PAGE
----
And then…I followed up with Jane Brunette’s meditative writing exercise- whoa, Nelly! New structure came through as if I were channeling a much freer writer! Result: An interview with my Unknown Self (aka US) that flowed in the 10 minute writing session.

An except:

 

Unknown self: Hi, I’m busy now.

Me: Doing what?

Us: Looking for a way to escape. You’re trying to get rid of me. I’m not comfortable being put on the page.

Me: Are you a sprite? Something naughty?

Us: I’m also your guide and your intuition. Like now, I formed this as an interview when you wouldn’t have thought of it. Also I’m helping you be safe doing unfamiliar things. I operate close to spirit, and close to the ground, too.

Me: Are you mine alone or do you drift like pollen?

Us: You’re not that separate from it all. Nor am I.

Me; Are you trying to keep me away from people?

Us: A little, but I can loosen up on that, if you like. Just don’t throw your whole soul into some dickhead to escape from being cowardly.  We’re all alone. And lonely happens to be a resting state for us. You’ve made it into a pity party. By calling it a wound, you knife yourself. Call it another day of being free, call it the joy of getting to meet people on-line. Just don’t hurt yourself about it. Let it be enough to be you just now, right now.

 

 

NINE THINGS I’VE LEARNED ABOUT BEING AN AUTHOR

Which of these resonates with you?

Jane Bwye

These are valuable tips indeed. Jeff Gardiner, editor and master of several genres, is well qualified to write a continuation to my “Author Countdown” which started by accident a couple of weeks ago, when my blog “TEN THINGS…” broke hit records last month.  We’ve shared a successful library talk, and a book signing. A quiet, self-effacing man with a lovely family, and we have Africa in common. Welcome back, Jeff.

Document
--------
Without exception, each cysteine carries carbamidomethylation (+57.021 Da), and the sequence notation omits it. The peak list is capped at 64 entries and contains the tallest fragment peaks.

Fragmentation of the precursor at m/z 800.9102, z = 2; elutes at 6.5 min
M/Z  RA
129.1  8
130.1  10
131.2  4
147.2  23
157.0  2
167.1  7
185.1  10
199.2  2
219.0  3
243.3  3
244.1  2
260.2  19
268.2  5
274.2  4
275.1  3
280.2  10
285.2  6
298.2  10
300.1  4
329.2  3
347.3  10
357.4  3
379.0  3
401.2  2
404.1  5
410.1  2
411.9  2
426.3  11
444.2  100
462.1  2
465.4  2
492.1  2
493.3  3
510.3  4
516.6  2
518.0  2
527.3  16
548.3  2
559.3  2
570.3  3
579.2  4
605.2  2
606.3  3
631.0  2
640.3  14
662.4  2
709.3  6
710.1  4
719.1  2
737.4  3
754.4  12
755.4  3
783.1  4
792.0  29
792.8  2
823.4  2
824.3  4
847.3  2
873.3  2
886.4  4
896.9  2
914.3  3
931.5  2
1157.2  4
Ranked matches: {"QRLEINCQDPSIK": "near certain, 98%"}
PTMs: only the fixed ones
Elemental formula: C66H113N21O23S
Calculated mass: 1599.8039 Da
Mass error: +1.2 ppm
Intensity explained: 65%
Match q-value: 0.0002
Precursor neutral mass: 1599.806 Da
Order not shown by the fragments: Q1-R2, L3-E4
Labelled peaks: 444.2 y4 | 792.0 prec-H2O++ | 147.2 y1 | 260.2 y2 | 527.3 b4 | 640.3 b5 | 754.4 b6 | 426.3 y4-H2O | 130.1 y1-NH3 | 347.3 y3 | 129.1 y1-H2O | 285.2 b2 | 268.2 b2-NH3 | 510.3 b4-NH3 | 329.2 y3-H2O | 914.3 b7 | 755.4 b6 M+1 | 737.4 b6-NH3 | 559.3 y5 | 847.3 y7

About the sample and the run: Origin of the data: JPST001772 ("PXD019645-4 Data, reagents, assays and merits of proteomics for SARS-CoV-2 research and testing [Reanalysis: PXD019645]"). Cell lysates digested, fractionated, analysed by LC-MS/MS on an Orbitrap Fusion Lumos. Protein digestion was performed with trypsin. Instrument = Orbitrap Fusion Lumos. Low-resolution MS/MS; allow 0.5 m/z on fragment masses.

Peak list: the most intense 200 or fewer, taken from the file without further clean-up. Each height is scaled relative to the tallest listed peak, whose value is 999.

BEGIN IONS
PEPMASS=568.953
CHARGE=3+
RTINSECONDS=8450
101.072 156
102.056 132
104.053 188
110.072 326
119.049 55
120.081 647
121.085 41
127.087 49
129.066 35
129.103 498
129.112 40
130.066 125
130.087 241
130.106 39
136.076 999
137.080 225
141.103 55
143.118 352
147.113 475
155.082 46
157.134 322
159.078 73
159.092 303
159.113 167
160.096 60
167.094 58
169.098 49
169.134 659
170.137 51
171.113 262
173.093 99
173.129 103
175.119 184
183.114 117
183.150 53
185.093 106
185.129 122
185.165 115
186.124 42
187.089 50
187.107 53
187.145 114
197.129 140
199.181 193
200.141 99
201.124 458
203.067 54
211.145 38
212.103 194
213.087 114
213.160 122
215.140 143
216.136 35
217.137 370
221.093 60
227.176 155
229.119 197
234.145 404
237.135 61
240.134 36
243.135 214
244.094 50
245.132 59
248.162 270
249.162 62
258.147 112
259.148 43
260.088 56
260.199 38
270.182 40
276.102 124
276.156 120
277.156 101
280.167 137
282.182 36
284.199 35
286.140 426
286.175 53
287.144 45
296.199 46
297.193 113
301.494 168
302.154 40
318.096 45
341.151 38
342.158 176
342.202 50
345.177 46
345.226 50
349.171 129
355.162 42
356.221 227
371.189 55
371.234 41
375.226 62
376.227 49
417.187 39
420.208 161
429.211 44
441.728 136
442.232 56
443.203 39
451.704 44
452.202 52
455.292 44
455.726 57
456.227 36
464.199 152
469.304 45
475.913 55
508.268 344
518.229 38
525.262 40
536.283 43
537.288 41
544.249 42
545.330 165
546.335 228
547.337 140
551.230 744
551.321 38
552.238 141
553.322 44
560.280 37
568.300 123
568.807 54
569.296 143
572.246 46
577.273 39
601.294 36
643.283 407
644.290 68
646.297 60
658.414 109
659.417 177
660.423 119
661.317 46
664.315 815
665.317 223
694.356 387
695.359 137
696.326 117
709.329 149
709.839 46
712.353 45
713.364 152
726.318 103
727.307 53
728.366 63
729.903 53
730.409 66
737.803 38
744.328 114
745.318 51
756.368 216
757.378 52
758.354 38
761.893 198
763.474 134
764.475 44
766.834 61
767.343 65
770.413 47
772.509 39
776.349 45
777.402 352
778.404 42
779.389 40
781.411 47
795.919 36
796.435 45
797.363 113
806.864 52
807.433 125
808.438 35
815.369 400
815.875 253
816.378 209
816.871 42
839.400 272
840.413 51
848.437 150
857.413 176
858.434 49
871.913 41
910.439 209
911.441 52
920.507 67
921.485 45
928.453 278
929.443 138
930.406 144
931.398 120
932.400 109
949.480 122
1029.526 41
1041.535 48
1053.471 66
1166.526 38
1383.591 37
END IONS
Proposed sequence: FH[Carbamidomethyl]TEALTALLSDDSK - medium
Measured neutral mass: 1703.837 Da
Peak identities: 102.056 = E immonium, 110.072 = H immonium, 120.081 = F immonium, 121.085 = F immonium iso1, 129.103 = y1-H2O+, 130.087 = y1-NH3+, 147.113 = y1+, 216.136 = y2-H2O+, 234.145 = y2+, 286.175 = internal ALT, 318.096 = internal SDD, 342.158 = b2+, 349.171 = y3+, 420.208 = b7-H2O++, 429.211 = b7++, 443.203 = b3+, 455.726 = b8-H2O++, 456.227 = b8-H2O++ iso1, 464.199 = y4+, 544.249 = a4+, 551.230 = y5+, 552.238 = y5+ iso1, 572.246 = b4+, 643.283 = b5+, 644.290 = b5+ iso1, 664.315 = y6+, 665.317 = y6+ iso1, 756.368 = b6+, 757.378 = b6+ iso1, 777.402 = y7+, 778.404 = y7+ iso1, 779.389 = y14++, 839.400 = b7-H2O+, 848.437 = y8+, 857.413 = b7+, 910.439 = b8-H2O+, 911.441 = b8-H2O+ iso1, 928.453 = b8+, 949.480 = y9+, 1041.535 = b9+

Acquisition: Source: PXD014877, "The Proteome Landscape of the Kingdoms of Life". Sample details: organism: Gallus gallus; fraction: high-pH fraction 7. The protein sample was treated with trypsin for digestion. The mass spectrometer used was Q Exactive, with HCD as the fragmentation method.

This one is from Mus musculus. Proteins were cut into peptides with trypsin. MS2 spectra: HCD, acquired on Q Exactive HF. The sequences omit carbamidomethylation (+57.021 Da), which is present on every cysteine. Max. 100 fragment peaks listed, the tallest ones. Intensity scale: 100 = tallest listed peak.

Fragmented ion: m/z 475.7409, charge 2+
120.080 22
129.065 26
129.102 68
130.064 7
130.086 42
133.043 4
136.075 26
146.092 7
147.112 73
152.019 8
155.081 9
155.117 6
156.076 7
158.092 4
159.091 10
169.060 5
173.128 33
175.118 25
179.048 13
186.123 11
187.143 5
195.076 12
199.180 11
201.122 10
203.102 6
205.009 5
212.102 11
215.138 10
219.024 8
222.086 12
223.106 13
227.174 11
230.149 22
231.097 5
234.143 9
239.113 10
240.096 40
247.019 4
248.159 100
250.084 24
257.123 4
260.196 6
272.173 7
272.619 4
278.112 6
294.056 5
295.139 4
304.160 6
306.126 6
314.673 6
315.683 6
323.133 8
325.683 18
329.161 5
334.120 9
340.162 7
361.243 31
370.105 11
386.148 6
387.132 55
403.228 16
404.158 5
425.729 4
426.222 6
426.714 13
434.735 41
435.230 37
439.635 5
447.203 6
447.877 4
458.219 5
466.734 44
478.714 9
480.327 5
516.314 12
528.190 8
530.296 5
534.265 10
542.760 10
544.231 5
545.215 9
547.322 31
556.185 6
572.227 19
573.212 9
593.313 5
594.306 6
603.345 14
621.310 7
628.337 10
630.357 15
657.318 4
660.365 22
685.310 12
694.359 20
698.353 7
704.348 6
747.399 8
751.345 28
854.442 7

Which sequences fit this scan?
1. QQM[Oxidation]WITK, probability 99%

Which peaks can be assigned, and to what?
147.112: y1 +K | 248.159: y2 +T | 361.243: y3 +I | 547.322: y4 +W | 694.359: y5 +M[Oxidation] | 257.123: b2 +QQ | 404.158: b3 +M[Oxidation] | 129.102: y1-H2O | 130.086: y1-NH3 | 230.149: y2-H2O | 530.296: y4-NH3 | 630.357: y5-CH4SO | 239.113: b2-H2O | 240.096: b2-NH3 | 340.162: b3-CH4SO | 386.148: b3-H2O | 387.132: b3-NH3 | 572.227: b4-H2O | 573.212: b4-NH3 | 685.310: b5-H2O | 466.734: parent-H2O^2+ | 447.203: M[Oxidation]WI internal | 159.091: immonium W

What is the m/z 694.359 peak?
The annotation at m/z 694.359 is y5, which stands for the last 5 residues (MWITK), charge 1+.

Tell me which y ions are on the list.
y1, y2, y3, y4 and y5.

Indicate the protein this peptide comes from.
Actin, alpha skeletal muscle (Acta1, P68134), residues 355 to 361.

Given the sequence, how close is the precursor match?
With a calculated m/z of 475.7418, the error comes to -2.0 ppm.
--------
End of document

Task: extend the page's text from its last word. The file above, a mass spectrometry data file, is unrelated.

1.  Cope with rejection. This one is important. You can’t afford to be overly sensitive or sentimental about your creativity. Very few writers get their stories or novels accepted immediately (follow this link to make yourself feel better – http://www.literaryrejections.com/best-sellers-initially-rejected/). Rejection is part of the process. As one of my friends likes to say, “Cry me a river, build a bridge and get over it!” Have faith in yourself and your book and send off some more submissions…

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Getting Those Babies In The Sun

Writing can be too dang solitary. Lots of writers work in coffee shops because being near other people gives them the ability to cop a buzz of energy. I laughed today when I passed the village coffee shop, snickered at the ludicrous image of myself trying to focus on writing there. Since I write non-fiction, maybe this is a stretch toward making new patterns, the following imaginary interaction which is fiction: